When it Comes to Their Finances, Nice Guys Fall Short
New Columbia Business School Study Finds Agreeableness and Trusting Tendencies Closely Associated with Vulnerability and Financial Hardship
NEW YORK – Cultural norms often teach the value that being nice will get you further in life than being mean. But when it comes to finances, new Columbia Business School research shows that people who describe themselves as “agreeable” are strongly connected to a bleak financial future – including lower savings, higher debt, and a higher likelihood of becoming financially insolvent.
In a new study released today, “Why and When Nice Guys Finish Last,” Columbia Business School Professor Sandra Matz and Professor Joe Gladstone of University College London find that agreeable individuals are at greater risk of bankruptcy and financial hardships, because they consider money to be less important than others.
“This research proves that being nice may win friends but it can cost a lot of money,” said Columbia Business School Professor Sandra Matz. “This is especially true for those who start off with less money, as they have no financial safety net to compensate for their personal habits. Unfortunately, having a nice and warm personality – in the arena of business and finances – can often have real financial costs.”
Matz and Gladstone analyzed data collected from more than three million participants using multiple methods: two online panels, a national survey, bank account data, and publicly available geographic data. Across all of the methods of inquiry, agreeableness was the only one of the Big Five human personality traits that was consistently related to financial hardship. Their findings included:
Agreeableness Predicts Future Financial Hardship: Measured by lower savings, individuals with agreeable traits tend to face more financial hardship, the researchers found. The level of agreeableness at a young age is correlated to significantly lower levels of savings 25 years later.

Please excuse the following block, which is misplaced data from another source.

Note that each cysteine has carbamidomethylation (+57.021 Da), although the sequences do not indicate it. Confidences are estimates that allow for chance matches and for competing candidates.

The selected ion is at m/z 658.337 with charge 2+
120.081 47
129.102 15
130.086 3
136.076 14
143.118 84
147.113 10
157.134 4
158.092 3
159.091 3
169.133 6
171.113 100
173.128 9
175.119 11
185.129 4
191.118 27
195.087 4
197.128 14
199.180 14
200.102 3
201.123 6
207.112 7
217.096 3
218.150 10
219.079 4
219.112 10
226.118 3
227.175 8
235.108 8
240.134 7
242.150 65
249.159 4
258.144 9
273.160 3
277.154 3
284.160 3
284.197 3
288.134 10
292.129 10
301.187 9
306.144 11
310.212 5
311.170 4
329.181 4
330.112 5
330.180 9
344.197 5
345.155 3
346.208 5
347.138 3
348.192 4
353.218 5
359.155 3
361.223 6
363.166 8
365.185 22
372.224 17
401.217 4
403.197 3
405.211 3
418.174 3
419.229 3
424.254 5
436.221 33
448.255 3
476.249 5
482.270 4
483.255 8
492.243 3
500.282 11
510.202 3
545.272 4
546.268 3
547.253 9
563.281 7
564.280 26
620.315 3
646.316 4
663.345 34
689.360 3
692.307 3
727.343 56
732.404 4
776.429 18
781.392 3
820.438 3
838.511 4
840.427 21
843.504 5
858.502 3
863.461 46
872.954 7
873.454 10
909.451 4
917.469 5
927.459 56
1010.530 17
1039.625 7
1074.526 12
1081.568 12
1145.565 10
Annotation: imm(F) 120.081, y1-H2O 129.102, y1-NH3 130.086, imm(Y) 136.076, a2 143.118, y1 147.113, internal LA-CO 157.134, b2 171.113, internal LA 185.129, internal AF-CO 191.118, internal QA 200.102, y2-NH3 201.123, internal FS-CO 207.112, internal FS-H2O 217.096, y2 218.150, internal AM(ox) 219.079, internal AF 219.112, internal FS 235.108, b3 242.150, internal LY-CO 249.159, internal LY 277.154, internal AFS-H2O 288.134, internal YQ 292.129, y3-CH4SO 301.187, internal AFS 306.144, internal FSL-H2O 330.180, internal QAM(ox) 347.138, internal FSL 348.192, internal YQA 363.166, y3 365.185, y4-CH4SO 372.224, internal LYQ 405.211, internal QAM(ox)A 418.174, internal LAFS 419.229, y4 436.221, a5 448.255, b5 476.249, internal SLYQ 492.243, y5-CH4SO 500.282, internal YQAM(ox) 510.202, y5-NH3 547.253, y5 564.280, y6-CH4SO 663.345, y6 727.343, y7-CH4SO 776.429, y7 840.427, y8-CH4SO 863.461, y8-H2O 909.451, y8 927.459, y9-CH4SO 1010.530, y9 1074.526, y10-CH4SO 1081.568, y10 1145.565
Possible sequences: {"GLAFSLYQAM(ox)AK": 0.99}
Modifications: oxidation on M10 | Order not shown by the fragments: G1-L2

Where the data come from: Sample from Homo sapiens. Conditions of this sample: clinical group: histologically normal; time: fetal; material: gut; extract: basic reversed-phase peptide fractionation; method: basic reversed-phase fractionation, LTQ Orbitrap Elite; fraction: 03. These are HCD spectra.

Low-income individuals are affected the most: The researchers compared levels of agreeableness to income and bankruptcy data. For example, the geographic level, higher levels of agreeableness are more strongly associated with higher insolvency rates for those living in areas with lower average incomes, compared to those areas populated by wealthier individuals.
It’s Not How You Negotiate, But How You Value Money: The results also speak to the question of why nice guys finish last when it comes to their finances. The researchers show that agreeable individuals perceive money to be less important than their more disagreeable counterparts, and consequently have, on average, worse financial health – which is measured by savings, debt, and default behaviors. They did not find any evidence that this relationship was driven by agreeable individuals pursuing more cooperative negotiation styles.
The research was published in the Journal of Personality and Social Psychology as “Nice Guys Finish Last: When and Why Agreeableness Is Associated With Economic Hardship,” by Sandra C. Matz, PhD, Columbia Business School and Joe J. Gladstone, PhD, University College London, School of Management.
To learn more about the cutting-edge research taking place at Columbia Business School, please visit www.gsb.columbia.edu.
About the researcher
Sandra Matz takes a Big Data approach to studying human behavior in a variety of business-related domains. She combines methodologies from psychology and computer...Read more.